Project Onward is “finally completely independent” from the City of Chicago’s cultural programming office, says Rob Lentz, executive director of the gallery and studio that supports adult artists with mental and developmental disabilities. Project Onward “deserves to have its own identity,” he says, after being housed on the first floor of the Chicago Cultural Center since 2004, and fully funded by a variety of city affiliates over those nine years.
Visitors to the first-floor studios and gallery at the Cultural Center could wander in and watch the artists at work in their open studios, get a portrait drawn by a resident artist, or buy some of their work in the shop. And they did, in droves. At the Cultural Center, “we had lots of foot traffic,” says Lentz; “tens and tens and tens of thousands” of visitors. Any artist would love that kind of exposure, but if it seemed like Project Onward were a zoo exhibit, then “the visitors were the animals,” says Lentz.
With new mayoral leadership in Chicago came a restructuring of the city’s culture office. And its priorities changed. The Department of Cultural Affairs (DCA) as envisioned by Richard and Maggie Daley and Lois Weisberg was a “golden age,” says Lentz. “The city co-existed with not-for-profits” like Project Onward. “There was fluidity and nimbleness,” says Lentz.
Now the DCA is DCASE, or the Department of Cultural Affairs and Special Events. Under the new commissioner, Michelle Boone, “DCASE was prepared to fully integrate the program back under our Department’s operations,” says Jamey Lundblad, DCASE’s communications officer. Lentz says there were “layers of bureaucracy” that would have made Project Onward a nightmare to continue to run from within the Cultural Center.
This summer, Project Onward relocated to the city’s art frontier: Bridgeport. Large, cheap studio spaces attracted Lentz and his staff to the fifth floor of the Bridgeport Art Center, which currently houses dozens of artist studios and a gallery. All forty of Project Onward’s artists made the move.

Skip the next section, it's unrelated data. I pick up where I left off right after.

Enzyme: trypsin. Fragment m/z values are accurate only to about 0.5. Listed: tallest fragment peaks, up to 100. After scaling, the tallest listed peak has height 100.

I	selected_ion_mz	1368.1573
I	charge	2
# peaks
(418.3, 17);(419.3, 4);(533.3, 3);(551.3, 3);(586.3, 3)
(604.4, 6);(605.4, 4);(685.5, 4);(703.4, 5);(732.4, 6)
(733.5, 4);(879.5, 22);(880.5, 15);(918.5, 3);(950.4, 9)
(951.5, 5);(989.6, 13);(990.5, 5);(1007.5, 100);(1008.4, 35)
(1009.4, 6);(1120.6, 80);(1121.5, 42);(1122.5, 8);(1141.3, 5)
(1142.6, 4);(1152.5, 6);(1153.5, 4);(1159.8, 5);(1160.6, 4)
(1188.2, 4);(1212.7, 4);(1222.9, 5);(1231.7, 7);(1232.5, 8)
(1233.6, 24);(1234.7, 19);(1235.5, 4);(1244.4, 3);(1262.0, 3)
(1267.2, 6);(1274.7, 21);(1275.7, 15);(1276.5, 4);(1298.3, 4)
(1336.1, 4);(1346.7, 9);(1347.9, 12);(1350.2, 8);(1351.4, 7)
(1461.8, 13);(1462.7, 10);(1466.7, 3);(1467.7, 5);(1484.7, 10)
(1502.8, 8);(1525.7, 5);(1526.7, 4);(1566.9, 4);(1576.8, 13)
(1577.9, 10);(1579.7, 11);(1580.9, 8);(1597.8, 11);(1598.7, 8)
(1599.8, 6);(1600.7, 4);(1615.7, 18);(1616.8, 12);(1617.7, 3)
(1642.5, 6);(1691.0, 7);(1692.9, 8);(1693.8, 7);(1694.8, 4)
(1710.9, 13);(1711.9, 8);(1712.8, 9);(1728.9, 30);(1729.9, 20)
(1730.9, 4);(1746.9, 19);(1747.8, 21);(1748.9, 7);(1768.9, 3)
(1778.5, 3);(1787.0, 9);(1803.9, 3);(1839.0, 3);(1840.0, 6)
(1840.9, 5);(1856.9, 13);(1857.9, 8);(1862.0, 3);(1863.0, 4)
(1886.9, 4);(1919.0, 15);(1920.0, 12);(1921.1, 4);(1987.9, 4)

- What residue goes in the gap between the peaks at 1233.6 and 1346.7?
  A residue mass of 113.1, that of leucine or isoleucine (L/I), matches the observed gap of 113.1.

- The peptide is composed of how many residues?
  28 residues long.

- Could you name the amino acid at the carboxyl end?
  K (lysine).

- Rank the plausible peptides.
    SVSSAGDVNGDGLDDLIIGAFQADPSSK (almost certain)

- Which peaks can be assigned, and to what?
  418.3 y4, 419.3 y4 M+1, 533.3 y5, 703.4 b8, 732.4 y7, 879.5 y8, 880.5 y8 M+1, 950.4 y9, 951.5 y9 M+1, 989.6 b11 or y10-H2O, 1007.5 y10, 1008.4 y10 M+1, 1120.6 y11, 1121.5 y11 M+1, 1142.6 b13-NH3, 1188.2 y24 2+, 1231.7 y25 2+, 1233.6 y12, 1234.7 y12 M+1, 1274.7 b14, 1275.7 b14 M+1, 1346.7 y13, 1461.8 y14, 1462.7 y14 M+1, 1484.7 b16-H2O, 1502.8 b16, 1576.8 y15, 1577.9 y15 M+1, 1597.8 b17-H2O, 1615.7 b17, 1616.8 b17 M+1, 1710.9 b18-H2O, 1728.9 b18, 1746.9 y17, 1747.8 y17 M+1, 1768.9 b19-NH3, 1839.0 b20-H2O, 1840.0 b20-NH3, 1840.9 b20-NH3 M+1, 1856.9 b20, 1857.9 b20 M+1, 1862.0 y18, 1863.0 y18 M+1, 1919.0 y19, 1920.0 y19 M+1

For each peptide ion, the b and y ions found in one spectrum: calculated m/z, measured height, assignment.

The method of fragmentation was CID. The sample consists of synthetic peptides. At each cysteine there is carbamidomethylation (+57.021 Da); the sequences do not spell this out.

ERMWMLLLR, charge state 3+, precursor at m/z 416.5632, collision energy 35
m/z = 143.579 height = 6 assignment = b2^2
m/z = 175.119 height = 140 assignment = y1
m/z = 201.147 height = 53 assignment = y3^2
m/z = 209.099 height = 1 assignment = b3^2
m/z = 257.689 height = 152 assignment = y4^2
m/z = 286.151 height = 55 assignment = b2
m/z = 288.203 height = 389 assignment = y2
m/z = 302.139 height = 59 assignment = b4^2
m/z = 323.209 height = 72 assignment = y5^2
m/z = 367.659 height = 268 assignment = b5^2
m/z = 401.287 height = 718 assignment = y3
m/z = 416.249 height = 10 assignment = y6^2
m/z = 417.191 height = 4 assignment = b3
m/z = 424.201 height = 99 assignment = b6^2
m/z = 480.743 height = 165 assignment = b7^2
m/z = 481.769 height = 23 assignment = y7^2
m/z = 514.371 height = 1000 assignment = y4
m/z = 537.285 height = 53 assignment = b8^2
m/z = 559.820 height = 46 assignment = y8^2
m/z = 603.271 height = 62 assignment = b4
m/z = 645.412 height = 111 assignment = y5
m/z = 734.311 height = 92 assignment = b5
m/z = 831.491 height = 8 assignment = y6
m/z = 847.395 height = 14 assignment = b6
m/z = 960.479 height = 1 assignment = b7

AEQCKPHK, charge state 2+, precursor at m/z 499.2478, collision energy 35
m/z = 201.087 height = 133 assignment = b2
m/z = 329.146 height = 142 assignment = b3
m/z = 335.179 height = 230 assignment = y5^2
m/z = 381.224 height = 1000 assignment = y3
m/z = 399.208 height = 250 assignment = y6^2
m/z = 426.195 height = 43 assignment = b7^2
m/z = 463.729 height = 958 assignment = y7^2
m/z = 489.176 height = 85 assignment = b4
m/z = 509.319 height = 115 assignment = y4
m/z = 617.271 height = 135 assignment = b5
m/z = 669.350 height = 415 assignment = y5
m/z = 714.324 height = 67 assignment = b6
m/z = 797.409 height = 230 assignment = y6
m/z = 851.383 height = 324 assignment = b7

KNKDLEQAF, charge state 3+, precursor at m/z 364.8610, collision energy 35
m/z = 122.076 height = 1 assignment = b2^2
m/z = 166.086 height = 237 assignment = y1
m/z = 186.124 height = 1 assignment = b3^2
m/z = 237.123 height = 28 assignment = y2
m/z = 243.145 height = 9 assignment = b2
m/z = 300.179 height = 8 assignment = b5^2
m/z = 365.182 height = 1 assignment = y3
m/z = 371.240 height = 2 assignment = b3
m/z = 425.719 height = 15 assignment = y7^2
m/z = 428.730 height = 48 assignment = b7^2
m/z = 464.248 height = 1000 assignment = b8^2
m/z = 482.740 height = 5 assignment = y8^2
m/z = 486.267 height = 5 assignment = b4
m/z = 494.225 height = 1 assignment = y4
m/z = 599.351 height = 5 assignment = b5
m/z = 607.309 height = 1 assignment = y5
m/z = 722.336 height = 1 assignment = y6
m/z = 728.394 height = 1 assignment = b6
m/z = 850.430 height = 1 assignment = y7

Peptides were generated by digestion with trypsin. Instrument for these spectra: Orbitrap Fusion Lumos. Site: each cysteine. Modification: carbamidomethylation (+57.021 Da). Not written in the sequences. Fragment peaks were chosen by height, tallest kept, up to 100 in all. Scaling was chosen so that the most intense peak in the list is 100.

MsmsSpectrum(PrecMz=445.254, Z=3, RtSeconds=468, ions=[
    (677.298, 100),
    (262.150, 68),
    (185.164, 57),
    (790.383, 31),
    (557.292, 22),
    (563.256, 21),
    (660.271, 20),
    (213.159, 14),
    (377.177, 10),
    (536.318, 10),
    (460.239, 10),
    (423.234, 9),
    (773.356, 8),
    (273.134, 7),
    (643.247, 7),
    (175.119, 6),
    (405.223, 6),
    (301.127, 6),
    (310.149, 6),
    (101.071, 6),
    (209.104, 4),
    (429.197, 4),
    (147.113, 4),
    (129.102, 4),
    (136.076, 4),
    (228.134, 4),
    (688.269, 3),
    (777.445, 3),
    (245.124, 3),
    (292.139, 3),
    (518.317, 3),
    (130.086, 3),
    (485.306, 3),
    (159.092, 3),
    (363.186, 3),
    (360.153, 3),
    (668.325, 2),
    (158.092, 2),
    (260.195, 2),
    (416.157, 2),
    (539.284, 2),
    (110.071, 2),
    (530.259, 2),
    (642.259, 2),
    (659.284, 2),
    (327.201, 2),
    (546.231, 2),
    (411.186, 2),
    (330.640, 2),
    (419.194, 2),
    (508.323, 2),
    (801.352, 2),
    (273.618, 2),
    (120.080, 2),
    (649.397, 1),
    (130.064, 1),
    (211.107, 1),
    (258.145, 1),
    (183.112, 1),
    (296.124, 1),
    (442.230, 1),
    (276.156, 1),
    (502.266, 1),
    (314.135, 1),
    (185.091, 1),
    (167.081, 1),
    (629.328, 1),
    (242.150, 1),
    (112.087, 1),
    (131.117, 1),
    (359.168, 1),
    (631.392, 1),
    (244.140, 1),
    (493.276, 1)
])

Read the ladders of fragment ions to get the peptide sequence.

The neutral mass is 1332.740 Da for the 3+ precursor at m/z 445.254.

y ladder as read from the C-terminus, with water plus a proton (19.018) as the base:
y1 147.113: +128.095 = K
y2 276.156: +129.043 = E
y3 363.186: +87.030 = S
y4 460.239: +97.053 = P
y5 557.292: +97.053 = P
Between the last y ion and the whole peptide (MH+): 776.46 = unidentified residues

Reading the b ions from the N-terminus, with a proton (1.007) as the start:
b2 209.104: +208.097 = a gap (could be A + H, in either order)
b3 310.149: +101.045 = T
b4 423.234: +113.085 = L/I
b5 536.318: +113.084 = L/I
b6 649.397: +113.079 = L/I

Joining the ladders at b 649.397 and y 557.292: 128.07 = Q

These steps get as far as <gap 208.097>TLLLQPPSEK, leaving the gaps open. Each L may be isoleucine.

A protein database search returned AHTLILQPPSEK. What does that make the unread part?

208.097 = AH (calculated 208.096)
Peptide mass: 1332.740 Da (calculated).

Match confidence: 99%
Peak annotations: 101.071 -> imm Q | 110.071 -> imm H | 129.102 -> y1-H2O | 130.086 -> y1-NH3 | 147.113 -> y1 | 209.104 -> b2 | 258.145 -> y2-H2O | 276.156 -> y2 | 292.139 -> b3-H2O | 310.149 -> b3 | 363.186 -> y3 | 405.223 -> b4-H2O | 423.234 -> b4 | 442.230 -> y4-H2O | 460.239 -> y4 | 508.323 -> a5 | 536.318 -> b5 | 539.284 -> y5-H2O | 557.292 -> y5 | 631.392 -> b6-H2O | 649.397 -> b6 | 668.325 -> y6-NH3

Lentz says he may miss all the free and great visibility afforded by the Cultural Center, but “our most dedicated fans will go anywhere.” In Bridgeport, the artists can be more productive, and with less distractions.
The new space, formerly offsite storage for the Joffrey Ballet, is thirteen thousand square-feet, a major increase from the four thousand at the old Cultural Center space. “We were addicted to the Cultural Center,” says Lentz, but “we couldn’t grow.” Now, in their new space at the Bridgeport Art Center, Project Onward can increase the range of media it offers artists, including printmaking and ceramics. Whereas the Cultural Center limited the hours of access for Project Onward, now they can hold evening events and film screenings.
Few onlookers may realize that Project Onward is a highly competitive resource for artists. It’s not a day program or babysitting or art therapy. Project Onward provides what so many artists desire: professional development, mentoring and a free studio space. Though they do not teach classes, Project Onward facilitates sales, and takes a forty-percent commission.
Lentz is coming out strong in Bridgeport. He seems eager and invigorated by his new task as fundraiser for the non-profit organization that he co-founded. And he tapped Wesley Willis’ brother, Ricky Willis (a current Project Onward artist), to inaugurate the gallery space late last month. Willis, who died one year before Project Onward opened, “would have been a perfect Project Onward artist,” laments Lentz. (Jason Foumberg)
“Joy Bus Ride: Wesley Willis and Ricky Willis” shows through November 2 at Project Onward, in the Bridgeport Art Center, 1200 West 35th, floor 5.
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